Rocks, smashed bottles and broken sticks littered the ground. A handful of police in ordinary uniforms tried to restore control.

Relations between EU states have also been damaged, with several suspending the Schengen rules to restore emergency border controls to slow the flow.

Despite criticism by rights groups and some EU officials, Hungary’s right-wing prime minister, Viktor Orban, said his country was extending the fence along its southern border with Serbia to the Croatian section.

Serbia warned its neighbours against shutting down the main arteries between them, saying it “will seek to protect our economic and every other interest before international courts.”

Germany, which is planning to host by far the largest number of refugees, says other EU countries must do their part.

Some other EU states, especially former Communist countries in the east, reject quotas to accept refugees. They accuse Berlin of exacerbating the problem and encouraging the overland surge by suspending EU rules to announce in August it would take in Syrian refugees wherever they enter the EU.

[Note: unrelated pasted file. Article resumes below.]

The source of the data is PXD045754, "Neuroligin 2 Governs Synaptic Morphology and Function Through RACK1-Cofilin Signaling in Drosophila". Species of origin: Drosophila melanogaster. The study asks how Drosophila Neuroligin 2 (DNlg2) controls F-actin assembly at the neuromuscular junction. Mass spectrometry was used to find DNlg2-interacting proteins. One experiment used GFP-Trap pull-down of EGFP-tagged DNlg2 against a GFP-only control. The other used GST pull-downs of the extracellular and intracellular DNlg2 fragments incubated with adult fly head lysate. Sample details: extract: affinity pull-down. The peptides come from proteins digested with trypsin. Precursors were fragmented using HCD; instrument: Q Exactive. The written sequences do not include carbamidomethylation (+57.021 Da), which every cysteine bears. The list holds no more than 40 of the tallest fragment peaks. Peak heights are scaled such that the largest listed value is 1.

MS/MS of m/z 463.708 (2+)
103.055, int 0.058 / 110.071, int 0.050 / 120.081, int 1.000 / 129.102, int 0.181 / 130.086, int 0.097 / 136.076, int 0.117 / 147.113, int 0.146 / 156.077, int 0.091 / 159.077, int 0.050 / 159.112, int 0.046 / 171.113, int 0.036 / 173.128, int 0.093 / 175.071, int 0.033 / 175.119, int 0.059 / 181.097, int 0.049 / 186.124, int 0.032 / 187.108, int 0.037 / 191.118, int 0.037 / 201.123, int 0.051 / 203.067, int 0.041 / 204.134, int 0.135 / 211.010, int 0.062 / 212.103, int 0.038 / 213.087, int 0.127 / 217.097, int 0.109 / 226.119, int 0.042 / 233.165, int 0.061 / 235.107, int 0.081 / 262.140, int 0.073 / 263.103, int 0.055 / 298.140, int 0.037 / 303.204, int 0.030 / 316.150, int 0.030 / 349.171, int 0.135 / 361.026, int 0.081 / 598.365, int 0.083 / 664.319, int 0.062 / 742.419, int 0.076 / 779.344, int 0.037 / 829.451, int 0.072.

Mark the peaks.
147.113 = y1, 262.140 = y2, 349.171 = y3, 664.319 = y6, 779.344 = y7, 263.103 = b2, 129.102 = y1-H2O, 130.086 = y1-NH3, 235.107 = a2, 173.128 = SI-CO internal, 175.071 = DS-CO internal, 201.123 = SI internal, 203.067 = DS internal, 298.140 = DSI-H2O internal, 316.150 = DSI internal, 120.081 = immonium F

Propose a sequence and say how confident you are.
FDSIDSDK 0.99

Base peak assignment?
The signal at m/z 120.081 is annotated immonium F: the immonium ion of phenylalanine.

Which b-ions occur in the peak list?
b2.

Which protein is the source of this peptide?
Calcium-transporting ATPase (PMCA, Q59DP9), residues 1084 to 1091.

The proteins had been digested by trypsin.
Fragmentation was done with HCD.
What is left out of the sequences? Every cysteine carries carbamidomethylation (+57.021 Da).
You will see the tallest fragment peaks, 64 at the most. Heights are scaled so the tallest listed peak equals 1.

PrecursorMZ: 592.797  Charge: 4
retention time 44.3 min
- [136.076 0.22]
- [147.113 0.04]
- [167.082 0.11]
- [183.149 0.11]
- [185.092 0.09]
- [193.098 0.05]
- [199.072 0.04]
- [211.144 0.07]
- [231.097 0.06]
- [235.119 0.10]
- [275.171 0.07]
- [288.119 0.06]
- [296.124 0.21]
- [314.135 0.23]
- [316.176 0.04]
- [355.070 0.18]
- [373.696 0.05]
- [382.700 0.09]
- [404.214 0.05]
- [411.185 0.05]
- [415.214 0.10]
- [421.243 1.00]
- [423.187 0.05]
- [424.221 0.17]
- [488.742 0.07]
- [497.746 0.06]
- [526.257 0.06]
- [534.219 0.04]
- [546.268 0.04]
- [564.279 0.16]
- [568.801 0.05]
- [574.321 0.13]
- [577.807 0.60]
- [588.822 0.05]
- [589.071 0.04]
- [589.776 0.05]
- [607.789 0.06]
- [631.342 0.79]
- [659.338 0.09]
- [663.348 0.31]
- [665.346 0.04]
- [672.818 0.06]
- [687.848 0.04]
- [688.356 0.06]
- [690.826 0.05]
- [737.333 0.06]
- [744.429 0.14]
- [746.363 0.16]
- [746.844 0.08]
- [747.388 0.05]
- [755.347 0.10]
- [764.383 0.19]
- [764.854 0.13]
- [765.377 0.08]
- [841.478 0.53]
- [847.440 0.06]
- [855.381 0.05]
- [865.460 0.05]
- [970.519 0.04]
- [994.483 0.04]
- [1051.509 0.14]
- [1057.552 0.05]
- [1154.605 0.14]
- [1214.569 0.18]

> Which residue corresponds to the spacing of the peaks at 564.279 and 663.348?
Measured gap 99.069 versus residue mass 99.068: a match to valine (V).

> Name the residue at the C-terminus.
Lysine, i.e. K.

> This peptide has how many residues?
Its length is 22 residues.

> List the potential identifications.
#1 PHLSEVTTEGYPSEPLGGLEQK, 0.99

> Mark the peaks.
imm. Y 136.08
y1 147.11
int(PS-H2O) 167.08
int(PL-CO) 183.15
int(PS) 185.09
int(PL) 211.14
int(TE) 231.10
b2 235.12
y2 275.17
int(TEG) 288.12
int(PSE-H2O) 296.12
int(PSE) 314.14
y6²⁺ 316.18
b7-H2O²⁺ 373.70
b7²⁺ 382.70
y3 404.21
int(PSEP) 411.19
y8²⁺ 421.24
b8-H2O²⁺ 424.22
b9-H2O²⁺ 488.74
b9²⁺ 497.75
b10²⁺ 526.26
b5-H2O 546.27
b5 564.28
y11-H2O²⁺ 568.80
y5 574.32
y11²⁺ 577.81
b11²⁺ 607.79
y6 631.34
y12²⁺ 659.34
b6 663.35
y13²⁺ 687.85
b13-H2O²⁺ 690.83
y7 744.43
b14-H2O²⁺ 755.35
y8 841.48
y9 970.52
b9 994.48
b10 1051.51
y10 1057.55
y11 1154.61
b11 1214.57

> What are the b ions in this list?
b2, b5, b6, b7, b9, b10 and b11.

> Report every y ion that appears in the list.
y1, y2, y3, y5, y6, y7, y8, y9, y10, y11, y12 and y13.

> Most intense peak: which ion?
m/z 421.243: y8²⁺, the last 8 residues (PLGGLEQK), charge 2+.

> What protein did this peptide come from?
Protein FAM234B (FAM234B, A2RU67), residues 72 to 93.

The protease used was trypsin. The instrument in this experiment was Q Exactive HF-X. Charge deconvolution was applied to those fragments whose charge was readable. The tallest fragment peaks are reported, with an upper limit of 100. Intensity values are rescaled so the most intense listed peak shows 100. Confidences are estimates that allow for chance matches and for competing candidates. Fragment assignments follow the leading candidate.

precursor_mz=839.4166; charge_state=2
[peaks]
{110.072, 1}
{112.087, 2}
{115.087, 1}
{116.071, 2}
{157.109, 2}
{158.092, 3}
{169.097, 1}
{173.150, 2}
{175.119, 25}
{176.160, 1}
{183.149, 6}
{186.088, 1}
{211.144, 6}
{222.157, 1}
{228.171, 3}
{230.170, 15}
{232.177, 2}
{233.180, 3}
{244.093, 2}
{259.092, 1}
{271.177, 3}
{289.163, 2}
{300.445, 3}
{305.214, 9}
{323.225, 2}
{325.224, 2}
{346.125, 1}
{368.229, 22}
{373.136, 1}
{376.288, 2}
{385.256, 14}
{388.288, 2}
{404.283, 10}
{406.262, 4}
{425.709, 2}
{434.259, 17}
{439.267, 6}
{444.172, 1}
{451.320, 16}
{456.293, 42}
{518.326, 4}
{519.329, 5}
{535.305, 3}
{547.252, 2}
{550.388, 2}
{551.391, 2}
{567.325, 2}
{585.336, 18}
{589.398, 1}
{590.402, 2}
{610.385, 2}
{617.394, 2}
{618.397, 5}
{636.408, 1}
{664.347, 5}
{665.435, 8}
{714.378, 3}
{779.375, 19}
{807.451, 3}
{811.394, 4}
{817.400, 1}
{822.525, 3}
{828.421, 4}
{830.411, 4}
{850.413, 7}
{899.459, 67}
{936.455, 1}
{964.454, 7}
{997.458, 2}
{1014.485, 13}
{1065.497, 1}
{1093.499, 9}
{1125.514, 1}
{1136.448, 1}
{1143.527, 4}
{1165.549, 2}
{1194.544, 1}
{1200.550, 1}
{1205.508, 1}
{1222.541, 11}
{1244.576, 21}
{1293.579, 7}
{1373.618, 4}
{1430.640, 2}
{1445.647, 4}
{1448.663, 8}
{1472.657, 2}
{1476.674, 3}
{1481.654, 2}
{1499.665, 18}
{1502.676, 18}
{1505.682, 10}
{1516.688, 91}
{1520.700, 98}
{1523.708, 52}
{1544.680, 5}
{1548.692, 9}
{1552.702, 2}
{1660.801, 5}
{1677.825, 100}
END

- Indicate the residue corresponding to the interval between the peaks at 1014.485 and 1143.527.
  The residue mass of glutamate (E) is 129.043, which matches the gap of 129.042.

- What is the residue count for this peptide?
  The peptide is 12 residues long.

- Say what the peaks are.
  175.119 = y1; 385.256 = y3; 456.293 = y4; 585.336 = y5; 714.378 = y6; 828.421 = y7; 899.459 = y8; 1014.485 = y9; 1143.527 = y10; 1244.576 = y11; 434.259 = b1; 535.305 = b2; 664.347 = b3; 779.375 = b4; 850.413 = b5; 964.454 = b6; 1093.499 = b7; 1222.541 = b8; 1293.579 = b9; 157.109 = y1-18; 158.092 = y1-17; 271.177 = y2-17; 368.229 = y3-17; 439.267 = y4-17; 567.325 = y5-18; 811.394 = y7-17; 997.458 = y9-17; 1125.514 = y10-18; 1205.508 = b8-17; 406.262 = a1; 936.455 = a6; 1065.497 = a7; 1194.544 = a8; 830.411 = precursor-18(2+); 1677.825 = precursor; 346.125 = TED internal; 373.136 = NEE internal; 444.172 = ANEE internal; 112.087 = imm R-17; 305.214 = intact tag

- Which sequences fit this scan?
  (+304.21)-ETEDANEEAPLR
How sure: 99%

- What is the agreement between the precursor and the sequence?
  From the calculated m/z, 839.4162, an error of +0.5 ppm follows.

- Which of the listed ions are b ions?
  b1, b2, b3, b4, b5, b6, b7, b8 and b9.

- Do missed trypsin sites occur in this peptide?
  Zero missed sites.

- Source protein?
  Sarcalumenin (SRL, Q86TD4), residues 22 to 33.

German Economy Minister Sigmar Gabriel renewed a threat that countries that do not help in the migrant crisis will be deprived of EU funds.

Interior ministers will try to overcome the differences a day before the EU’s leaders meet.

“These occasions may be the last opportunity for a positive, united and coherent European response to this crisis. Time is running out,” Adrian Edwards, spokesman for the U.N. refugee agency, said in Geneva.